How the Lost Art of Self-Direction Has Created an Army of Hopeless Job Seekers →

Ryan M. Healy writes:

If a company or boss isn’t telling these people what to do, they’re unable to function in an economically meaningful way.

And outside of doing what they’re told, the only thing they seem to know how to do is apply for jobs (so they can once again be told what to do) or file for unemployment (“jobseeker’s allowance” in Britain).

I began to think about this when earlier this month I came across the story of a young British woman who’d taken her own life because she couldn’t find employment.

At some point, “the tech industry” becomes an outdated moniker

Dalton Caldwell, founder of, wrote the following on his personal blog and it got me thinking:

It’s interesting that “the tech industry” can be large enough such that a significant sub-industry can go through a full boom and bust cycle without materially affecting other sub-industries.

In the past few years we have witnessed the rise and fall of several sub-industries including social gaming, subscription commerce, and group buying. But that hasn’t slowed down what people think of as “tech” as a whole. Perhaps the ups and downs from each sub-industry are like waves at different phases, and if there are enough of them they start to cancel each other out.

With the pervasiveness of tech, and the widespread adoption across numerous industries of tech, many of these former “tech companies” become simply players in the industry they are targeting …that just so happen to have some tech behind them.

e.g. Is Facebook truly a tech company at this point? Or is it an advertising channel that just happens to rely heavily on technology?

If you think this is nitpicking, you’ve never founded a sustainable business. Deciding what business you’re really in is the heart of long-term sustainability. You have to stand for something, and it’s difficult to do that if you’re not sure if you’re a “tech company” or an “advertising channel” or something else entirely.

Dalton Caldwell’s own is, in part, a response to the identity crisis and choices that some of the big “tech companies” in the social media space, namely Facebook and Twitter have gone through (and in some ways, still are). At the moment, both are in the advertising and marketing space, and this creates friction with their user base (who are not their customers).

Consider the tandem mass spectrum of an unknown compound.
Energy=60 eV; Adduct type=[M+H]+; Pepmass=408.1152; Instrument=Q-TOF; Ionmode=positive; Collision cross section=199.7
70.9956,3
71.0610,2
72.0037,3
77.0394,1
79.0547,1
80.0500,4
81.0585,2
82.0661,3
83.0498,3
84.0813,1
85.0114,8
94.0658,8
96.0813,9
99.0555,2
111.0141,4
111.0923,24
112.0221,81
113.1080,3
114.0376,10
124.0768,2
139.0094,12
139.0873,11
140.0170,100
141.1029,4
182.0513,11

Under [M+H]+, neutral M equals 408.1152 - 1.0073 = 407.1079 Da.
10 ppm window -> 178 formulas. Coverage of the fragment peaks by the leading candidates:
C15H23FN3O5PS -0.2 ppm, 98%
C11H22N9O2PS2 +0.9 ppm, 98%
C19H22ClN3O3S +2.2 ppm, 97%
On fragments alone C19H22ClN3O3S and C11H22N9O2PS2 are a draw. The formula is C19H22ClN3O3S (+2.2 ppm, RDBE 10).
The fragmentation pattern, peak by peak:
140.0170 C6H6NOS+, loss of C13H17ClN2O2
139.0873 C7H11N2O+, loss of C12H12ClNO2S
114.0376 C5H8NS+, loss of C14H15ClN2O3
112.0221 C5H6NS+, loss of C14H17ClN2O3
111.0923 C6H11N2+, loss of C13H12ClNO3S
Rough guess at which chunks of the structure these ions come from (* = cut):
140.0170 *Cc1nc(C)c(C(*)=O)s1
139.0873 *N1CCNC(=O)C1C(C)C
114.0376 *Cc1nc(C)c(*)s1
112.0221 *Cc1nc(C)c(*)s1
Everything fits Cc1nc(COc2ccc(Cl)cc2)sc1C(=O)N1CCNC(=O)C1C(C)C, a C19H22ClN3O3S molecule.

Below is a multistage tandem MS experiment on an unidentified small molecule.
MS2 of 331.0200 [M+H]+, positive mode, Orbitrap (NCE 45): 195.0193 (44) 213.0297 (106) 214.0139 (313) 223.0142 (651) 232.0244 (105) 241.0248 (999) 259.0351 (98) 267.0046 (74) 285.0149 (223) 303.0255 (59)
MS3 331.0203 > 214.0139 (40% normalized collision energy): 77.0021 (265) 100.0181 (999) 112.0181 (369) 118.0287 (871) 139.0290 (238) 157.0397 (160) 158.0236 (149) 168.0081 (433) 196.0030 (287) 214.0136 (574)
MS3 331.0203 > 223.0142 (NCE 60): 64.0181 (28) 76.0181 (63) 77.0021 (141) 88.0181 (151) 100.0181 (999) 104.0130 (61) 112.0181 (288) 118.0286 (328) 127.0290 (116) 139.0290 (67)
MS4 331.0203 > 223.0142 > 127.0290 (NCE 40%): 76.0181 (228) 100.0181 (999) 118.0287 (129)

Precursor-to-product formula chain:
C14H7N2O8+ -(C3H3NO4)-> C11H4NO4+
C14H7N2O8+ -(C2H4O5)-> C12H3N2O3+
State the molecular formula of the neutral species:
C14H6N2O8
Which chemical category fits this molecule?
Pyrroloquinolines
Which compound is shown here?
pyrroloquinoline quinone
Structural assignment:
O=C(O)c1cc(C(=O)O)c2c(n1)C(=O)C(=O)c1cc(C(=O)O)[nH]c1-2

Google, another company which faced this choice early on, managed to (mostly) balance the two, but it was not an altruistic act. It was enlightened self-interest, because happy search users in the long-run meant happy advertisers in the long-run too. The path they look, however seemingly obvious or simply it may seem now (and I still don’t think believe it does to most folks), was not the most obvious – or tempting – at the time.

Indeed, both Facebook and Twitter, equally big power players with the same resources and momentum as Google, are struggling not to piss off their users/non-customers as they work to grow their revenues and profits. They are both wholly reliant on their users/non-customers. Just like Google, they don’t extract subscriber fees from users. If they don’t walk this fence carefully, they will frustrate users too much who will ultimately go elsewhere or, at the very least, slow down growth. Both of which will hurt their actual customers (advertisers) too.

Google managed to keep the front page ( clear of ads, realizing it was a strategic investment that made them different than other search engines. It bred loyal users, and, combined with reasonable search results, destroyed their competitors. Let’s see what Facebook and Twitter can do while they crawl across the sharp edges of the fence.

Ultimately Google viewed their search users as partners in their business model and treated them as such, while finding ways to leverage their “partnership” into greater market share and profitability for themselves as well as for their advertisers (their actual customers).

If you run a company, choosing your identity – what you stand for and why you exist and how you’re going to accomplish it in terms of a business model – is a difficult choice to make. If you don’t think about it regularly and have a strong commitment to it, it’s easy to make decisions along the way that seem to make sense, but start eroding your business model or stakeholders perceptions about you. Then it all falls apart. Nowhere is this more true than in the non-subscription/non-fee “tech company” space.